Breaking down barriers to student aid: Reforming the FAFSA & expanding opportunity
With Halloween upon us, paying for college and avoiding looming student debt are even scarier prospects for many Rattler seniors. Like Halloween candy, much federal student financial assistance is free—but you have to ask for it first. The paperwork needed to make that ask can appear intimidating. This month, the Free Application for Federal Student Aid (FAFSA) for the 2020-2021 school year was made available. The priority deadline to complete the FAFSA for high school seniors applying to Texas state colleges and universities is January 15, 2020. Other post-secondary institutions may have their own FAFSA deadlines, but most schools require that FAFSA is submitted prior to starting school.
After a decade of working for a more streamlined financial aid process, I still find FAFSA too complicated, confusing, and underutilized. I am working to reform the process and take the intimidation out. Last year, high school graduates who failed to submit a FAFSA missed out on $2.6 billion in free money for college. That’s $2.6 billion of missed opportunity. With the ever-rising cost of college, this financial aid is needed more than ever.
Addressing the student debt crisis is central to promoting a strong economy, opening up opportunities, and ensuring security for those who work hard. Cracks in our financial aid system often perpetuate inequality—inequality that stands in the way of pursuing the American Dream.
I successfully authored an amendment to simplify this process and make the FAFSA available on October 1, so that students had more time to navigate the financial aid application process. But, because barriers remain, I have filed two bills this Congress. These reform efforts are particularly important in Texas because in order to graduate, next year’s seniors will be required to complete the FAFSA.
My bipartisan Student Aid Simplification Act requires two bureaucracies to work together—the Department of Education and IRS—to do the heavy lifting for students by securely sharing the remaining taxpayer information required for FAFSA completion—the amount of income. This would make the process quicker for millions, including so many San Marcos high school seniors seeking to head to Texas State, Austin Community College, the University of Texas, and elsewhere.
My second bill, the Equitable Student Aid Access Act, would allow more students to use a simplified FAFSA form. This means that a student who already receives certain federal means-tested benefits, like food stamps and Medicaid, could automatically qualify for a Pell Grant. Second, it would permit students (for those with up to $34,000 household income) to complete a simplified FAFSA form.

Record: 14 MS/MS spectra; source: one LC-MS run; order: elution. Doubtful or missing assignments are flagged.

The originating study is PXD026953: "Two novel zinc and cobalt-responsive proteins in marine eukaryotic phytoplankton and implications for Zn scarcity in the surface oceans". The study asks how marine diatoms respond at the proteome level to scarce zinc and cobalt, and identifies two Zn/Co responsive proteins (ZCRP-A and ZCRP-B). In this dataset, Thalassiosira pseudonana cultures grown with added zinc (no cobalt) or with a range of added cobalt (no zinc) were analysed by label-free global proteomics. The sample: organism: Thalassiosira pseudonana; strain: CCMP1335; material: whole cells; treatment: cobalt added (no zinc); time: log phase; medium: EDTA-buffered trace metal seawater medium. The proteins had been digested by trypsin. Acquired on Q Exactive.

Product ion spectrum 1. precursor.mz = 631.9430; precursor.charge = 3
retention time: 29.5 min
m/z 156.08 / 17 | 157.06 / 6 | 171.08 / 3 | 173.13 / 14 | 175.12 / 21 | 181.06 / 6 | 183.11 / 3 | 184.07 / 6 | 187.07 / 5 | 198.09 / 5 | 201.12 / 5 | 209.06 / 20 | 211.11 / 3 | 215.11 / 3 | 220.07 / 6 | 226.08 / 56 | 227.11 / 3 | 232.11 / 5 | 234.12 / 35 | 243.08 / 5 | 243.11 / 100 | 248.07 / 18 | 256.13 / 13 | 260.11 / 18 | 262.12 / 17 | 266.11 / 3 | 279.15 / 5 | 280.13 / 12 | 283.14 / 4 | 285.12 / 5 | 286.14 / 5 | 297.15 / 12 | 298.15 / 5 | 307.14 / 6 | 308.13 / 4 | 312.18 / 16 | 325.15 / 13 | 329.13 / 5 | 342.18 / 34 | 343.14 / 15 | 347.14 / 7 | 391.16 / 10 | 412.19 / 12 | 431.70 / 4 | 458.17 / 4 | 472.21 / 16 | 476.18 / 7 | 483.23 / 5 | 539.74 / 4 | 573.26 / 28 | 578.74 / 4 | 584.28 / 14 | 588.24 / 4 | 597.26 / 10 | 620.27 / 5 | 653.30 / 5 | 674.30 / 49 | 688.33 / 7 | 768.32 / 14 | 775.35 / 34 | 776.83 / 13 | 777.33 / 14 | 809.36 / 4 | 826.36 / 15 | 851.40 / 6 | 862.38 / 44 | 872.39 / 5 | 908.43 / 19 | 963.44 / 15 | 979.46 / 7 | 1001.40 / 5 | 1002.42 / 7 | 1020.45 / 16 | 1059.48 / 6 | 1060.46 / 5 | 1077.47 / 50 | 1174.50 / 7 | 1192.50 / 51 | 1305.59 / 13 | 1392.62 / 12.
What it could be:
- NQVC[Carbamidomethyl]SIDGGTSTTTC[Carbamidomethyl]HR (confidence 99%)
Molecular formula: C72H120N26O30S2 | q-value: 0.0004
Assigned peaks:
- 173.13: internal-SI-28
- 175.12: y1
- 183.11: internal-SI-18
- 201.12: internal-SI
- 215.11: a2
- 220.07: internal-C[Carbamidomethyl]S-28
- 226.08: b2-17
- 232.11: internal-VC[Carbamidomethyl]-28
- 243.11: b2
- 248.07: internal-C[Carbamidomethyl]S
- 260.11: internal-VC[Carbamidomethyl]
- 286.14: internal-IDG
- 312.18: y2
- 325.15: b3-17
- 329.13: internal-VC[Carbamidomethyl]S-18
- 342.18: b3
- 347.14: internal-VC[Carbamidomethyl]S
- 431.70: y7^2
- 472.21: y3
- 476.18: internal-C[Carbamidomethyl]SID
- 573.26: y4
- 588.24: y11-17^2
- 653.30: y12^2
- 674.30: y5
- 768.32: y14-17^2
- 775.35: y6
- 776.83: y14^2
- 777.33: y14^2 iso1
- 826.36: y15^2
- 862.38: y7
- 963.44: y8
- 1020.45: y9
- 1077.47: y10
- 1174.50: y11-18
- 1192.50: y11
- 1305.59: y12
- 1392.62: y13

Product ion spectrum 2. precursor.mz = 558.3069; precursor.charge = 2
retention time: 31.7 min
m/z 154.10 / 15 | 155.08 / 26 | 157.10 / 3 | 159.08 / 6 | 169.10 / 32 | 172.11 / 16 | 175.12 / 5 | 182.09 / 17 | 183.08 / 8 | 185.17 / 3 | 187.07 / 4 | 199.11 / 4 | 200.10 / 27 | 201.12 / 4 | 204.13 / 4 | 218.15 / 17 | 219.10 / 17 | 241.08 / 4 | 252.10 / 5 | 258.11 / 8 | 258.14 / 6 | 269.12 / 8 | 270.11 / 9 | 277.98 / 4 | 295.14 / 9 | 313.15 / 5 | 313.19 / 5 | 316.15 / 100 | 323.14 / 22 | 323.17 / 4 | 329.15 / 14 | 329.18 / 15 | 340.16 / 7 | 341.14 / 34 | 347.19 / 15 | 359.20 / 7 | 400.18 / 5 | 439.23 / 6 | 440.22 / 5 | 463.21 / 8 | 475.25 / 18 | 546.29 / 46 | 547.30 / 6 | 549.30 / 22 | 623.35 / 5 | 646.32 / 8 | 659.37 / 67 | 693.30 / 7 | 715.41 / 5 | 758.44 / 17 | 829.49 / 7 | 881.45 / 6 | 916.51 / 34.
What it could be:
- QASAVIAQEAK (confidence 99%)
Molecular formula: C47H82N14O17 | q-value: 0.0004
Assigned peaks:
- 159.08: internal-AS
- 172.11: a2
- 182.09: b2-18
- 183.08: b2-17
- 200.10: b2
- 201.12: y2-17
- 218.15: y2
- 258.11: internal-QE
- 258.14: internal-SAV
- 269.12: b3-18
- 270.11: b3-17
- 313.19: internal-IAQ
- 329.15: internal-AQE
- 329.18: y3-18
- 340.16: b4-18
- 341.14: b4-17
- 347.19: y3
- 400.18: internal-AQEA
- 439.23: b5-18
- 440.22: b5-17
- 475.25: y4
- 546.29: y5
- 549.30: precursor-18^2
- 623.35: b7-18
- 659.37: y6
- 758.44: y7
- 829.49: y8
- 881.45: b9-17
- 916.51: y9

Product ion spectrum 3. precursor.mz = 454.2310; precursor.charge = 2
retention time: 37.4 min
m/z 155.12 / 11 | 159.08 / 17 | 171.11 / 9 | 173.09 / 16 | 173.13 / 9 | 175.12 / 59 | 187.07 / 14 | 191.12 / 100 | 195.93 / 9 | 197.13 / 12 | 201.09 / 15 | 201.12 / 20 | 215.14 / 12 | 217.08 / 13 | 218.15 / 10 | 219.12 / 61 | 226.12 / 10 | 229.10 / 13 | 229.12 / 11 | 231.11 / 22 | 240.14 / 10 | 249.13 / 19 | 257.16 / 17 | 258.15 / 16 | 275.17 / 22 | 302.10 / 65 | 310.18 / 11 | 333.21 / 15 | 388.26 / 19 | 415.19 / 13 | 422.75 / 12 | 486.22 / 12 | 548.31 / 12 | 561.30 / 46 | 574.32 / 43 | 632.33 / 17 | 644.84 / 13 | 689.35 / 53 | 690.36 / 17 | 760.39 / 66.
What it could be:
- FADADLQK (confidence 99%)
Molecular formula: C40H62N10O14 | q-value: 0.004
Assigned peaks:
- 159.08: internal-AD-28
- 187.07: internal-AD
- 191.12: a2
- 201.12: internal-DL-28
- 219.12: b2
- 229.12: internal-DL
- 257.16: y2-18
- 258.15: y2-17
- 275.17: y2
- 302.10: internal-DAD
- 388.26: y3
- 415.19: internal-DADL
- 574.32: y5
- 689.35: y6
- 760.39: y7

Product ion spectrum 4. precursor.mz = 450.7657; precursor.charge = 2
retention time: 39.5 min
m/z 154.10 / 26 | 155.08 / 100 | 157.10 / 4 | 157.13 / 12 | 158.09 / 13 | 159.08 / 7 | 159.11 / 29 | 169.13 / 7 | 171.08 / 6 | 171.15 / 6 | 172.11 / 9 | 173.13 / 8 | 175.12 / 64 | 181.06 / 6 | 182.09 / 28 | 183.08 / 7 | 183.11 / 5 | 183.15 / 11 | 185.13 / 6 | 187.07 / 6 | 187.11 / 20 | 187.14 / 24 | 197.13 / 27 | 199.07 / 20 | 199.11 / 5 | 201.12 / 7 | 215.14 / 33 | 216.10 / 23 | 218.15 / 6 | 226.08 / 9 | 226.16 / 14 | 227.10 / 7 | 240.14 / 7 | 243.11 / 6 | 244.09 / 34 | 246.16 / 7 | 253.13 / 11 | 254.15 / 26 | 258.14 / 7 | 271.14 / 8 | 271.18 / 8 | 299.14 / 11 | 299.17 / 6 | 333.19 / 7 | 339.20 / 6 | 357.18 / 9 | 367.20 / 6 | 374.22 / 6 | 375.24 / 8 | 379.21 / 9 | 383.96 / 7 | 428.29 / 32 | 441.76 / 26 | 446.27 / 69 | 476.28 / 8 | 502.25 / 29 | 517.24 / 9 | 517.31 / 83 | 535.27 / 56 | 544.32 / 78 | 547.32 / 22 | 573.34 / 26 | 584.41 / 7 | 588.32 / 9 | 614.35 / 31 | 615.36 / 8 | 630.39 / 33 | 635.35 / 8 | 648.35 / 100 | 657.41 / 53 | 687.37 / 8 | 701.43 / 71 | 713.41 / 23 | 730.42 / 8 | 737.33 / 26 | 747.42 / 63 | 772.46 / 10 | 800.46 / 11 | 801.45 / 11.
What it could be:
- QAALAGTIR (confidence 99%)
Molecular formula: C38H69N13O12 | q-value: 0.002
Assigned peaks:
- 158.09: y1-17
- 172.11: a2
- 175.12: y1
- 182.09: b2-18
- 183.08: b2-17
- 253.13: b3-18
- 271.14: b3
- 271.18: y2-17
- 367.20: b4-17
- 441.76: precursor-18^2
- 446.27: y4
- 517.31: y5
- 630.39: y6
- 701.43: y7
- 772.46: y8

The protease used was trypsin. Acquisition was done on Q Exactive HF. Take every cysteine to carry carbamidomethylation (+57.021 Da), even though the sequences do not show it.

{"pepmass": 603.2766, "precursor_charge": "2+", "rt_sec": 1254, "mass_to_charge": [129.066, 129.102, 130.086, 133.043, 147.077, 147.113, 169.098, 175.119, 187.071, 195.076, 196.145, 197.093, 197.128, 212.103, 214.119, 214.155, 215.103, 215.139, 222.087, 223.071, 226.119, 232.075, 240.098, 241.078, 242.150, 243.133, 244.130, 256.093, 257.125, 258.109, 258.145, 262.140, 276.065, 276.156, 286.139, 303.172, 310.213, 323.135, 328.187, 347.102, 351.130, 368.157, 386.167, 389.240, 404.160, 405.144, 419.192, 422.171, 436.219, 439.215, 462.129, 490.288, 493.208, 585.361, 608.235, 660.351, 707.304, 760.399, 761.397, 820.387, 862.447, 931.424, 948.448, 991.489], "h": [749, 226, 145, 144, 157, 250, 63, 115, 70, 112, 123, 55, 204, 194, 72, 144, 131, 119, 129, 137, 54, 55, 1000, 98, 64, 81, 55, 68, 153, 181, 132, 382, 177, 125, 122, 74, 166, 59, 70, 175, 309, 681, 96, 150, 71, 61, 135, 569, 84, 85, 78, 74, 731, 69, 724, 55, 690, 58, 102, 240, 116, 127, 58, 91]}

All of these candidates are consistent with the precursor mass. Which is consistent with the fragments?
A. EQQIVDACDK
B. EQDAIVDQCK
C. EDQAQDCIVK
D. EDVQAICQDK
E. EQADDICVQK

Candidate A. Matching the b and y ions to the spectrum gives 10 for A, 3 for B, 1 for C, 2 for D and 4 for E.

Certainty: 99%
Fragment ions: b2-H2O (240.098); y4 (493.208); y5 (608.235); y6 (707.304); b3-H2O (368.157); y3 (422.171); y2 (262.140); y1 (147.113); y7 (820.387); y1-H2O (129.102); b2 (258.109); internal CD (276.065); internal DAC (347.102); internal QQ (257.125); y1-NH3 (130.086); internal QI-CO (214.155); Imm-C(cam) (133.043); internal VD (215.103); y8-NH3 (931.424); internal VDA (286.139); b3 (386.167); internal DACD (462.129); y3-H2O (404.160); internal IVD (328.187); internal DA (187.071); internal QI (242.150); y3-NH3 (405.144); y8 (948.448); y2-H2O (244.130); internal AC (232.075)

Third, it makes it easier for students to make financially-informed decisions about the cost of college. After applying for aid, students and their families must make one of the most significant financial decision in their lives—where to attend college—but while doing so, they often lack clear information about the cost of attendance. This bill would ensure colleges and students speak the same language, developing universal terms and formatting for financial aid offer letters. Students should be able to easily compare offers and make the college decision that is right for them.
Given the roadblocks and complexity we currently face in the FAFSA, it is particularly important for families to get an early start and stay organized. Fortunately, there are local organizations helping students and families complete the FAFSA. Austin Chamber of Commerce will be hosting FAFSA Saturdays at a few schools and, for help much closer to home, the college counselors at San Marcos High School are a resource for families to seek assistance. More information can be found online.
I encourage FAFSA-filers to take advantage of these great resources. As I continue to push forward to make aid more accessible, I welcome your good counsel. If you have insight into or ideas about how we can alleviate the student debt crisis and break down barriers to equal opportunity, you can email me at firstname.lastname@example.org.